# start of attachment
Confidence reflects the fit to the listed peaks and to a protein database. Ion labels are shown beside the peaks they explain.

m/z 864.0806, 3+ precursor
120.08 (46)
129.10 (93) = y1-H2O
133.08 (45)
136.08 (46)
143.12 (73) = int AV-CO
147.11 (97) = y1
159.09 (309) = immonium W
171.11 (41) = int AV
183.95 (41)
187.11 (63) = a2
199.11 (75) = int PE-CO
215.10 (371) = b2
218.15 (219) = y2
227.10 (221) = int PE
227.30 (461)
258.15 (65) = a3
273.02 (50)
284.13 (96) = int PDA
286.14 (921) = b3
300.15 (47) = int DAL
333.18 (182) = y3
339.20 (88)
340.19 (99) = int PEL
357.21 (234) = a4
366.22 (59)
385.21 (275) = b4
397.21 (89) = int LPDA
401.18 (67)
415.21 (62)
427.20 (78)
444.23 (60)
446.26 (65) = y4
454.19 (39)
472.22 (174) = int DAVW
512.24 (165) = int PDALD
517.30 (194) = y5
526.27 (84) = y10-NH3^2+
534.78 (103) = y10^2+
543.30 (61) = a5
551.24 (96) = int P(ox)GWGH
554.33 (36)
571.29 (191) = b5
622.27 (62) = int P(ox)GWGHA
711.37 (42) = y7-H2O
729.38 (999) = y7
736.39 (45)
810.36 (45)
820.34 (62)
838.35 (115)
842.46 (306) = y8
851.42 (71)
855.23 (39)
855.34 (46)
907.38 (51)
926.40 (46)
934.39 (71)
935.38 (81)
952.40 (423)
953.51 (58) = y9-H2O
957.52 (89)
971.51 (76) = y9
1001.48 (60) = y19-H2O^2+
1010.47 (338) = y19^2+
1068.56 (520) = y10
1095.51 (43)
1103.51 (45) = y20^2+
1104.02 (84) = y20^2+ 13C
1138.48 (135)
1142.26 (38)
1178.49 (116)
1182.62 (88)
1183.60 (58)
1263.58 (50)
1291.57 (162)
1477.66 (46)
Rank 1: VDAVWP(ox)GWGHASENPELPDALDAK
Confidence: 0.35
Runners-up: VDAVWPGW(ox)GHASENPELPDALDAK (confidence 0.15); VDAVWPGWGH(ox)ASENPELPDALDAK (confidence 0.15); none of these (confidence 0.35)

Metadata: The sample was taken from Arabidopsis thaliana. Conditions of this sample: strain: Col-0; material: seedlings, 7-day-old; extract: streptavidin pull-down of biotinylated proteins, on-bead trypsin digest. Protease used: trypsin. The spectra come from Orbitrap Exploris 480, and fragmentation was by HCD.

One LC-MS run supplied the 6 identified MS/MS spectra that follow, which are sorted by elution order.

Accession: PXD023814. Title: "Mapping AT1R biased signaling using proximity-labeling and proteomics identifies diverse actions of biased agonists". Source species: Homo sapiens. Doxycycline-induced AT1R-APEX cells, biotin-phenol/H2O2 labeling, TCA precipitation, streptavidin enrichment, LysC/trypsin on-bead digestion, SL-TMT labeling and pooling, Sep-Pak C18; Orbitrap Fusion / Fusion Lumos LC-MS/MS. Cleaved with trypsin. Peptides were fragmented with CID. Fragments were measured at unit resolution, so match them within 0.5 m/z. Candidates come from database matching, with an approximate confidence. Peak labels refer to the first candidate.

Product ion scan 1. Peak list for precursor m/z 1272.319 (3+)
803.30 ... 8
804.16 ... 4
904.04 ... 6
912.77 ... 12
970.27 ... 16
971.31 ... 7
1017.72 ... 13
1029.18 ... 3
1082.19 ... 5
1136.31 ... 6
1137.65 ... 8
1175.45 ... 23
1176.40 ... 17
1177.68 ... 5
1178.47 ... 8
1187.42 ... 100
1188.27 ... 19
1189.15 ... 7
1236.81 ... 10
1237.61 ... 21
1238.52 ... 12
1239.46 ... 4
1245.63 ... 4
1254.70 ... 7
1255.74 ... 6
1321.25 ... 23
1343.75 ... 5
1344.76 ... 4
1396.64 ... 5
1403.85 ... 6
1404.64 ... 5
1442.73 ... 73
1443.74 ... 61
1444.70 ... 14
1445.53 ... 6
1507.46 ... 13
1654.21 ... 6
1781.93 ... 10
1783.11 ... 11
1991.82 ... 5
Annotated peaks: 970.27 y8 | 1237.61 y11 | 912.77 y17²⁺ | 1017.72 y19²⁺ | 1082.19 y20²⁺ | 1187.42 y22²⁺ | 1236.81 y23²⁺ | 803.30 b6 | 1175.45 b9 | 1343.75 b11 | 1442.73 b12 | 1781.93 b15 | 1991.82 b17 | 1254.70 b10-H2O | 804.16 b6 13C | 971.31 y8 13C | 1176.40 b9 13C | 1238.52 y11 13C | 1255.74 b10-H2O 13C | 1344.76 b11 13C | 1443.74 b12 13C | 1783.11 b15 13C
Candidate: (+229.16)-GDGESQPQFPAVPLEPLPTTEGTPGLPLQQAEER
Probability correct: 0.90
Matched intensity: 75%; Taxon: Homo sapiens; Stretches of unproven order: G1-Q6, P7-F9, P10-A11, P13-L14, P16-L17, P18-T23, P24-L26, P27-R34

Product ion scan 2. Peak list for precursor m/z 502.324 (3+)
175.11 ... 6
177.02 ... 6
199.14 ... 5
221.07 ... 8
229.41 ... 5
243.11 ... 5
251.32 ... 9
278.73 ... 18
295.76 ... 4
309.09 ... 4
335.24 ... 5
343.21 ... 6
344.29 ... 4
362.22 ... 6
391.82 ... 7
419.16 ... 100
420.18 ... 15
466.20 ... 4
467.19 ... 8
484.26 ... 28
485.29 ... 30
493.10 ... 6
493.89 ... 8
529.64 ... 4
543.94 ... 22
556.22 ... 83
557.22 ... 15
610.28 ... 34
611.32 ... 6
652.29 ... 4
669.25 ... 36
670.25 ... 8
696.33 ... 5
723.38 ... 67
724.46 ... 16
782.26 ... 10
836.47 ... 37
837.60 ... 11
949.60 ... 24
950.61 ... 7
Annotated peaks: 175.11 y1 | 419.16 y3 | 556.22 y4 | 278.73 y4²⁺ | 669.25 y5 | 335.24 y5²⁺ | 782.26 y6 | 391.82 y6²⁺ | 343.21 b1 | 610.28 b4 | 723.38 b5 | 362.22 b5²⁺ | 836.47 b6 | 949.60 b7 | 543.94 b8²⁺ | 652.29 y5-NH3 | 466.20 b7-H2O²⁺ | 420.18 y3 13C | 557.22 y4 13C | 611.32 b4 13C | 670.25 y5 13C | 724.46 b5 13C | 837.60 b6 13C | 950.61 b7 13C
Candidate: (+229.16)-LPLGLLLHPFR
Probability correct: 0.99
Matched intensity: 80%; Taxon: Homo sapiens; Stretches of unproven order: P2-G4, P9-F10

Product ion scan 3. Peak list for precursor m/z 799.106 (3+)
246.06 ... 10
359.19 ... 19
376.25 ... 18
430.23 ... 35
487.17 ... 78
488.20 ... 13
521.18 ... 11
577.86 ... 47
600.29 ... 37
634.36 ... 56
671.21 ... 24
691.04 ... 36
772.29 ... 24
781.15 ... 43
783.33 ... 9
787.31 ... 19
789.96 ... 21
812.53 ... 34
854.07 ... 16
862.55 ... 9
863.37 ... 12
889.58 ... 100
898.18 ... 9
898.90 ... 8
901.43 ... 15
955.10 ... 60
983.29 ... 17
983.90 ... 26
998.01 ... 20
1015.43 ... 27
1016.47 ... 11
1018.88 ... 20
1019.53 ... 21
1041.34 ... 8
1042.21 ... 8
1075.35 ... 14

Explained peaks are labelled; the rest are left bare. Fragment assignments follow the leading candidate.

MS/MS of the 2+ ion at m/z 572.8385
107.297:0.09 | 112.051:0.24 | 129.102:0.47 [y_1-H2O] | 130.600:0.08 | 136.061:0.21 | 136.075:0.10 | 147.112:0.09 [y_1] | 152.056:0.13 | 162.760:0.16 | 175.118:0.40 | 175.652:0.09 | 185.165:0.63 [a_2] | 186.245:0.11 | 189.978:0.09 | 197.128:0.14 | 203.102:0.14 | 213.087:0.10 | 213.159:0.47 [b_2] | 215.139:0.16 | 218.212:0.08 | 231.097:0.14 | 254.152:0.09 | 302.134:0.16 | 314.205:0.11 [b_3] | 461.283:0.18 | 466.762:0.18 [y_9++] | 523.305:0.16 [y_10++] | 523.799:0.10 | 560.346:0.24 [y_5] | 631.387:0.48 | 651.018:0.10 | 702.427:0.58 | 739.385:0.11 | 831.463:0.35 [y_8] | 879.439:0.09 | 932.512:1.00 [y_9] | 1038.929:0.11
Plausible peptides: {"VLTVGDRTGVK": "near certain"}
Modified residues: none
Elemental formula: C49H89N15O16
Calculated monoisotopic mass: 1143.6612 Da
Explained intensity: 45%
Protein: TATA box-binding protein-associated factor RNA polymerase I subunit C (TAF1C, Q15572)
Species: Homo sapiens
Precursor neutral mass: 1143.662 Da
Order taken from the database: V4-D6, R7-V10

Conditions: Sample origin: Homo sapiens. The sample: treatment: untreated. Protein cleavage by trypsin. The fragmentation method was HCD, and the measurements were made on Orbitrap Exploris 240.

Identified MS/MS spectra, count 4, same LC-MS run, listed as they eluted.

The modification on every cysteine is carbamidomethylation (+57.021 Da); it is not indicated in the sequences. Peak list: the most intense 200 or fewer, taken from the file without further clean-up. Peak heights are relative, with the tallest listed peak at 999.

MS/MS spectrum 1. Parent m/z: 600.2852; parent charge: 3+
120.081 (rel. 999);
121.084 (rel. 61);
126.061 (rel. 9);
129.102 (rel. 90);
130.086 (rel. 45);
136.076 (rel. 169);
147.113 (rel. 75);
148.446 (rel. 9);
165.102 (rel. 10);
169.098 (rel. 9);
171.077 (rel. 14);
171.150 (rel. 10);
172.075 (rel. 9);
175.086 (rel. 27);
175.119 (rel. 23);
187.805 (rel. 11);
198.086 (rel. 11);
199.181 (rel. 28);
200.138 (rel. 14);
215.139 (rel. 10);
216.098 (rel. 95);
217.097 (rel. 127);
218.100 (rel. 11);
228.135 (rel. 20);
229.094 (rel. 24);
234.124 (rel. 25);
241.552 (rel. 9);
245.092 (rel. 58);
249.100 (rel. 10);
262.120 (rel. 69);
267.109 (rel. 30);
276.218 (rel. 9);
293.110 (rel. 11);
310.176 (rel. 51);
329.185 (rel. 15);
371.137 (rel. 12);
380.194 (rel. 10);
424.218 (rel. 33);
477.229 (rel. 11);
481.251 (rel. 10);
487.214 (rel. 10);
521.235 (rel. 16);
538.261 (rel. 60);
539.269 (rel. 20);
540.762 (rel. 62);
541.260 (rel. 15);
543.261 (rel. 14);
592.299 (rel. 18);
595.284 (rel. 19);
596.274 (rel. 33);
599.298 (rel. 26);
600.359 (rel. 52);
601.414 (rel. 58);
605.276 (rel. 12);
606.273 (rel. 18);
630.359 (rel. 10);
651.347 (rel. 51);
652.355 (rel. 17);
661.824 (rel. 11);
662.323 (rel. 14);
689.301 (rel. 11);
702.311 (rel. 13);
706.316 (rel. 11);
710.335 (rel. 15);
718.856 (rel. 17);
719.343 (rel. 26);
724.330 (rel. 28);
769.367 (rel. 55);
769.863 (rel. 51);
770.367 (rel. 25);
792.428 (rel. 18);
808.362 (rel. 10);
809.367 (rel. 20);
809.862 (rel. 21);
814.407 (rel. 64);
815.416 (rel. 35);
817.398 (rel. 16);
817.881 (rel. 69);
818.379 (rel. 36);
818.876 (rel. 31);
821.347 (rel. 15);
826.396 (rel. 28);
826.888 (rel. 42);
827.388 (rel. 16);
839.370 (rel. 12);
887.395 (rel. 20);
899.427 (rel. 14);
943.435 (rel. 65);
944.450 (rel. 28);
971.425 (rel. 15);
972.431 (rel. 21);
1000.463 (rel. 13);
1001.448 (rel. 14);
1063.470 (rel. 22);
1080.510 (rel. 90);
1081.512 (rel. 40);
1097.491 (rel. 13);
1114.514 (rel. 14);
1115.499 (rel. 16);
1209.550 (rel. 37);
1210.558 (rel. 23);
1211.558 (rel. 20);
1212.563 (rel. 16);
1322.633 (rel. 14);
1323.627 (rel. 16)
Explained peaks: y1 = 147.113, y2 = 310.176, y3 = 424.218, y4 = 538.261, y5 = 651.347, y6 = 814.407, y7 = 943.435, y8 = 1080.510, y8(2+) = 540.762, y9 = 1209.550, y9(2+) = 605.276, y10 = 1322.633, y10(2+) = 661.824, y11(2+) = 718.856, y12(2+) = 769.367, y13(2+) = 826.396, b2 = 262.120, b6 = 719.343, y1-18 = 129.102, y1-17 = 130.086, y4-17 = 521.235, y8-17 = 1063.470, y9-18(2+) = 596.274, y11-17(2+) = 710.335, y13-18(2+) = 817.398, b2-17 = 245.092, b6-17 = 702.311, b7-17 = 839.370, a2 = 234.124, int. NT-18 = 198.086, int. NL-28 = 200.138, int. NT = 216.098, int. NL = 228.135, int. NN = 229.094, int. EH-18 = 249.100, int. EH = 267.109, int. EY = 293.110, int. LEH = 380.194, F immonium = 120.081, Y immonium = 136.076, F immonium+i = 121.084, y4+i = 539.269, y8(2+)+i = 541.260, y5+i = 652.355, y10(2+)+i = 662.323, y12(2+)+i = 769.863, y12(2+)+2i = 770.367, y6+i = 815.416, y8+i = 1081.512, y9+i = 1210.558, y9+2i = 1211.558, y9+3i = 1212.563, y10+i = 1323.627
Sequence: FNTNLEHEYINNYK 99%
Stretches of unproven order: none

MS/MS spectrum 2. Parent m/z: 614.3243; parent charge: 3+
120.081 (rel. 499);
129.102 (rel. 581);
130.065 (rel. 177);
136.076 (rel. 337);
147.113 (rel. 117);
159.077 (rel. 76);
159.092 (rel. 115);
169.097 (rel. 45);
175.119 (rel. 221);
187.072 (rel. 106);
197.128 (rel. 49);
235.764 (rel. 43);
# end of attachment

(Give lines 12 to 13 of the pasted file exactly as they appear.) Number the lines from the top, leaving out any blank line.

187.11 (63) = a2
199.11 (75) = int PE-CO